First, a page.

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Publication numberUS3818635 A
Publication typeGrant
Publication dateJun 25, 1974
Filing dateOct 27, 1972
Priority dateDec 27, 1971
Publication numberUS 3818635 A, US 3818635A, US-A-3818635, US3818635 A, US3818635A
InventorsMorita Y
Original AssigneeMorita Y
Export CitationBiBTeX, EndNote, RefMan
External Links: USPTO, USPTO Assignment, Espacenet
Fire disaster prevention system and a method to prevent loss of life
US 3818635 A
Abstract
A fire disaster prevention system in which normally locked emergency exit doors are automatically unlocked by detection apparatus comprising sensors detecting output signals upon detection of a physical quantity indicating a fire or smoke is present. Fire doors strategically located are released by automatic release means upon receipt of the sensors' output signals and close automatically to isolate the escape accesses from other spaces to preclude fire and smoke from reaching the emergency exits. The unlocking of the emergency exit doors takes place upon detection of the presence of fire or smoke. The fire doors are closed after time has been allowed for the emergency exits to be reached by those in a building provided with the system. The location of the emergency exits is indicated, upon control of the sensors, visually by respective flashing lights and audible signals developed at the emergency exits so that persons are guided thereto in an emergency.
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Description  (OCR text may contain errors)

United States Patent 191 Morita June 25, 1974 [76] Inventor: Yoshio Morita, 9-2, Hatchobori 3-chome, Chou-ku, Tokyo, Japan [22] Filed: Oct. 27, 1972 [21] Appl. No.: 301,651

Related US. Application Data [63] Continuation-impart of Ser. No. 211,886, Dec. 27,

1971, abandoned.

Primary Examiner--Kenneth Downey Attorney, Agent, or Firm-Robert E. Burns; Emmanuel J. Lobato; Bruce L. Adams [5 7] ABSTRACT Afire disaster prevention system in which normally locked emergency exit doors are automatically unlocked by detection apparatus comprising sensors detecting output signals upon detection of a physical quantity indicating a fire or smoke is present. Fire doors strategically located are released by automatic release means upon receipt of the sensors output signals and close automatically to isolate the escape accesses from other spaces to preclude fire and smoke from reaching the emergency exits. The unlocking of the emergency exit doors takes place upon detection of the presence of fire or smoke. The fire doors are closed after time has been allowed for the emergency exits to be reached by those in a building provided with the system. The location of the emergency exits is indicated, upon control of the sensors, visually by respective flashing lights and audible signals developed at the emergency exits so that persons are guided thereto in an emergency.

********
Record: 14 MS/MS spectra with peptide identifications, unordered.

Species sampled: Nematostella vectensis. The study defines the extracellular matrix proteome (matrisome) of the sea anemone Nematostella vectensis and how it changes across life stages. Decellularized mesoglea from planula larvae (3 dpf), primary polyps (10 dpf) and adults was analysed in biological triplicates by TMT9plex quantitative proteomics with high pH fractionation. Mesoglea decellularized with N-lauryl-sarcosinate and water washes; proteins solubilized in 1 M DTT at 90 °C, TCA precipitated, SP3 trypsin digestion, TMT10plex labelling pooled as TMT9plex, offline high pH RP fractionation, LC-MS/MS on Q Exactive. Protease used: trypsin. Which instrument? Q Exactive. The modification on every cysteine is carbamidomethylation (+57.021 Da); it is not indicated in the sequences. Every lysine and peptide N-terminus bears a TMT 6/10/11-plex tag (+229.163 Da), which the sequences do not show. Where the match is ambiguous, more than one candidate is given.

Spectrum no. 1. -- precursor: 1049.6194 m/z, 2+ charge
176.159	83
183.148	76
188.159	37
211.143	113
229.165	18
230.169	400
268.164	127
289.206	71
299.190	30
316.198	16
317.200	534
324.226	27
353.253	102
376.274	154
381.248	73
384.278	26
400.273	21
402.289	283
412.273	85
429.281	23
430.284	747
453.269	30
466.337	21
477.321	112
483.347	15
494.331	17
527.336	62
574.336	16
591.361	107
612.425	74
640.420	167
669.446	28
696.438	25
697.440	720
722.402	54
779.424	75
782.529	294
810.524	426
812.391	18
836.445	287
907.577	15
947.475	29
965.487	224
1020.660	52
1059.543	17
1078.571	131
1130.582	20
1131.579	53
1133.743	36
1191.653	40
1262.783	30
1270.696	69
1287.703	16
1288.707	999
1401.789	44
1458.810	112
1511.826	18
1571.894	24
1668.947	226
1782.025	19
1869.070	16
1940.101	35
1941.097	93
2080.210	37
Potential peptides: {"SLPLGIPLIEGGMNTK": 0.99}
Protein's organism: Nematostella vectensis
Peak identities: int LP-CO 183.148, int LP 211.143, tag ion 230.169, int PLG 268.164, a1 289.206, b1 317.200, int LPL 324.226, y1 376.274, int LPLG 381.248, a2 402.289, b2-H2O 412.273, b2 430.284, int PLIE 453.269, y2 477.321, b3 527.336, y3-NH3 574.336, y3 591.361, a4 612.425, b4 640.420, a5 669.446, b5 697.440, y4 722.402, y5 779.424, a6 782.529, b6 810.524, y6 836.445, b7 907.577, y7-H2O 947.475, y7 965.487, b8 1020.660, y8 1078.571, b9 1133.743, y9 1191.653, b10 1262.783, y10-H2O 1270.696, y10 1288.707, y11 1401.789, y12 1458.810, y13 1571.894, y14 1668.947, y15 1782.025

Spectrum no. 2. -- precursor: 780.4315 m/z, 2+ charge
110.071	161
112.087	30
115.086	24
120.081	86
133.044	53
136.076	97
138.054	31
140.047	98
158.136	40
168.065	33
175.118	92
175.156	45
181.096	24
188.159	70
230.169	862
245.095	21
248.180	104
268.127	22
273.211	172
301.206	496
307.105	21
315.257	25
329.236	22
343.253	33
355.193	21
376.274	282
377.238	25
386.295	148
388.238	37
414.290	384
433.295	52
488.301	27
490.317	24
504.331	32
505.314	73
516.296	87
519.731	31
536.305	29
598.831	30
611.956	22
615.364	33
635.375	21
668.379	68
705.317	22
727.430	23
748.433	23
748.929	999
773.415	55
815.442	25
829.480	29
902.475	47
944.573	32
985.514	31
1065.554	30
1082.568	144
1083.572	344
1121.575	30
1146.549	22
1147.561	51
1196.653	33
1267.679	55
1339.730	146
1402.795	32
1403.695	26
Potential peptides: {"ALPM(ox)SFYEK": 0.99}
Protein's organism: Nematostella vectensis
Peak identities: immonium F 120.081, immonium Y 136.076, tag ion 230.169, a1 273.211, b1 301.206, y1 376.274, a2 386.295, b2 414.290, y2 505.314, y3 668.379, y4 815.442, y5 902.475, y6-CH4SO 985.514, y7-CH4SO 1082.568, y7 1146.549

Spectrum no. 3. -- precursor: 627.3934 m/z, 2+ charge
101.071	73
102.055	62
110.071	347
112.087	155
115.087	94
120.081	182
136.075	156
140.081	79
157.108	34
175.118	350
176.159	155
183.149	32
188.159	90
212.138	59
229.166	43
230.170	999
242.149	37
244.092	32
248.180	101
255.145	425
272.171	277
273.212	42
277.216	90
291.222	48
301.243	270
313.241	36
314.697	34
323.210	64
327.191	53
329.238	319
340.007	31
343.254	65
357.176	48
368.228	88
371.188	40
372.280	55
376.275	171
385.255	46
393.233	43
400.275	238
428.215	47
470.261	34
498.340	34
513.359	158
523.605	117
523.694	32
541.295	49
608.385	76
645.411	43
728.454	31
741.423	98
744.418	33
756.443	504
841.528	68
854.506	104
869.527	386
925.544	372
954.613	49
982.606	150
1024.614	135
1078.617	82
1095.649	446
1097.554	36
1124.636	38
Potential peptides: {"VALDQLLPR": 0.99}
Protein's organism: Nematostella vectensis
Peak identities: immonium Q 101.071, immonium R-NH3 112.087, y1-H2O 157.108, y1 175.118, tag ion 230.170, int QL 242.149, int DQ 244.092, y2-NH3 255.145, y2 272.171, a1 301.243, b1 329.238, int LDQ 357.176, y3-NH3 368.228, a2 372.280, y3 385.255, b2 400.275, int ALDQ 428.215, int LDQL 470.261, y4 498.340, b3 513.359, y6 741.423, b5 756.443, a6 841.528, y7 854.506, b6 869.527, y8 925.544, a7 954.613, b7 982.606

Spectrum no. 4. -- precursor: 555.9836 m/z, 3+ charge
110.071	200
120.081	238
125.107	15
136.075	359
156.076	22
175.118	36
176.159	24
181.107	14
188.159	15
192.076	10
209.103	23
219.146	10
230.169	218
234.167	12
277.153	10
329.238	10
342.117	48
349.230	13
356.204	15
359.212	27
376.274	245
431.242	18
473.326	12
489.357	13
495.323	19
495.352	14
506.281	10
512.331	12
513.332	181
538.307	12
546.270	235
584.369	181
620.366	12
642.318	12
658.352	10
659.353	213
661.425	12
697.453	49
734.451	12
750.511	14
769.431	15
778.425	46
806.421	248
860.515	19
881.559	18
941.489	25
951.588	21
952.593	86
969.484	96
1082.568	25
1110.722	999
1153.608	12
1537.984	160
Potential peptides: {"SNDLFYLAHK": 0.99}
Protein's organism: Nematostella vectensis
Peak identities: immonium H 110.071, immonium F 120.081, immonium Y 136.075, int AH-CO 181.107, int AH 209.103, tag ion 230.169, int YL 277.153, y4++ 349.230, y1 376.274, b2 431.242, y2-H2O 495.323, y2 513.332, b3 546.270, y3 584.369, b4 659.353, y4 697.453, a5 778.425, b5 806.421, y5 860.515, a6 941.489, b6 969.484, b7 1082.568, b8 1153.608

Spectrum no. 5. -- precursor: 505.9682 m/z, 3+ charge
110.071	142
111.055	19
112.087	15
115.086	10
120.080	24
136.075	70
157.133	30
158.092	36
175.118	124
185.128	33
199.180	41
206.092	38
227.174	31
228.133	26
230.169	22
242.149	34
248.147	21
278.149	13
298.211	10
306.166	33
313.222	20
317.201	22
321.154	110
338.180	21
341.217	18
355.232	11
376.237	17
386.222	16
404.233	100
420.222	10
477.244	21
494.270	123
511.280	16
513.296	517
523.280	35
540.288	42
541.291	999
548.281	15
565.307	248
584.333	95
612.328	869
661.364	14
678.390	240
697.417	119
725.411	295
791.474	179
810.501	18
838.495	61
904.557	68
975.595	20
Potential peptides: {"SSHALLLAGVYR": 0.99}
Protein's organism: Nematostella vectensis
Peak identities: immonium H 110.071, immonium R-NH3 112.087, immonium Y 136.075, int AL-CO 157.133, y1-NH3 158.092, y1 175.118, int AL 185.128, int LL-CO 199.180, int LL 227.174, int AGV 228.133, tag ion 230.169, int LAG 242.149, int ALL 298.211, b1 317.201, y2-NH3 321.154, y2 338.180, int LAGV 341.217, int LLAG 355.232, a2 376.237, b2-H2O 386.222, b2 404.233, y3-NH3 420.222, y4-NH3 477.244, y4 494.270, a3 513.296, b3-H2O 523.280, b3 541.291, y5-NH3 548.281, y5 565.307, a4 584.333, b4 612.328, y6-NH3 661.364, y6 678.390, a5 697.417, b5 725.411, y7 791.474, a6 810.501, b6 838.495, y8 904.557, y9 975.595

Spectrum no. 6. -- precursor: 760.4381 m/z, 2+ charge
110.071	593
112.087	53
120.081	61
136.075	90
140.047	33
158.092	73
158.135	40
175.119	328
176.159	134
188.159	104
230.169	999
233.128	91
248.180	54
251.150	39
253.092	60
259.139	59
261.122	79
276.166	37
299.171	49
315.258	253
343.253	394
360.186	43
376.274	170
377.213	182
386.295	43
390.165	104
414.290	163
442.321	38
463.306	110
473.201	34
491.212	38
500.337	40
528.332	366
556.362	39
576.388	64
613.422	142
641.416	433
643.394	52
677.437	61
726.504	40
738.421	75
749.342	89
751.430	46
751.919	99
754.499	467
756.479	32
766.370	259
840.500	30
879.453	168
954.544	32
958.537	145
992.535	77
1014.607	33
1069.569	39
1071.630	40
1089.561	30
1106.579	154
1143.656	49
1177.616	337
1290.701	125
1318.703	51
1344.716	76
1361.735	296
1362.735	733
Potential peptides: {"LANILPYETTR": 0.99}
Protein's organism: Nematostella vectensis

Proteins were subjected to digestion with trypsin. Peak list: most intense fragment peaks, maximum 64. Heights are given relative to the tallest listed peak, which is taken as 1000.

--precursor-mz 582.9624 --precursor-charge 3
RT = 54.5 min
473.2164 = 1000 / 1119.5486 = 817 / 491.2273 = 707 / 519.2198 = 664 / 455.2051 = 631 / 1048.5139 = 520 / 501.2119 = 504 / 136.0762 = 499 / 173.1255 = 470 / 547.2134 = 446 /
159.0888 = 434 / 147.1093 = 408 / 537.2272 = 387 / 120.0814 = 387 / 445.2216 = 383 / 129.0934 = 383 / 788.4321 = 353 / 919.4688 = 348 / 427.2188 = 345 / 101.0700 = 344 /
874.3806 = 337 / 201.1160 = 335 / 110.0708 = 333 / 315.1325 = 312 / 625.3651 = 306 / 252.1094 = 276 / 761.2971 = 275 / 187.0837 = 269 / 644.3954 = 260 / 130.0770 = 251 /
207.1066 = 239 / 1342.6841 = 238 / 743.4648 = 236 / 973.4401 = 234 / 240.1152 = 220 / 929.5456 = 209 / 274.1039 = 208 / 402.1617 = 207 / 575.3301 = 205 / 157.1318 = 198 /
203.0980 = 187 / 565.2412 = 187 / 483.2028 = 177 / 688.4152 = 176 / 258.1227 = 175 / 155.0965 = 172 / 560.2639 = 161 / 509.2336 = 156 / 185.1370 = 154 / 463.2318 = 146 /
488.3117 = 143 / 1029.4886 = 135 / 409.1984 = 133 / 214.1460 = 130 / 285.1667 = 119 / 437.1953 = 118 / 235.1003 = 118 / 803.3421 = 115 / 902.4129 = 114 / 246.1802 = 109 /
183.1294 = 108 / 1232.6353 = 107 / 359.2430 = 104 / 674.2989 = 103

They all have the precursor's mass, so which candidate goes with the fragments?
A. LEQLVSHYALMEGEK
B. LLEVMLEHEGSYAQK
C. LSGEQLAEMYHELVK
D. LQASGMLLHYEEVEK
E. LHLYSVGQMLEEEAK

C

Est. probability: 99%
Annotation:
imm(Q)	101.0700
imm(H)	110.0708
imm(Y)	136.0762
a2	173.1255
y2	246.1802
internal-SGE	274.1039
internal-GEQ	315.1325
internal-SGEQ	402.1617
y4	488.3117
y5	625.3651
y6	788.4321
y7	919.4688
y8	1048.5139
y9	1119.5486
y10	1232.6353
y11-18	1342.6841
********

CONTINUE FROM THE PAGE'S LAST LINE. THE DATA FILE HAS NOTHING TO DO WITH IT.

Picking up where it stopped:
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FIRE DISASTER PREVENTION SYSTEM AND A METHOD TO PREVENT LOSS OF LIFE This is a continuation-in-part of my earlier application Ser. No. 211,886, filed Dec. 27, 1971, now abandoned.

BACKGROUND OF THE INVENTION This invention relates generally to a system and method for preventing the loss of human lives in a fire and more particularly to a system and method for preventing a fire disaster.

Modem buildings are still subject to destruction by fire or at least furnishings therein. When a fire occurs in a modern building, the spreading of a fire may be reduced by the use of fire doors and the like. The spread of smoke in modern buildings is sometimes worse than in older buildings because modern buildings will not vent the smoke. Moreover, air conditioning ducts tend to propagate the spreading of smoke. As a matter of fact, smoke spreads faster than the flames in a fire. Generally, smoke will spread laterally about 0.5m/sec and the spread of rising smoke is about 3-4 m/sec.

Burning building materials not only cause smoke, which is dangerous to human life, but generate many other substances which can result in the loss of lives. These dangerous substances may be gaseous such as carbon monoxide or otherwise such as red acid, cyanic acid, phosgene which result in the generation of poisonous gases.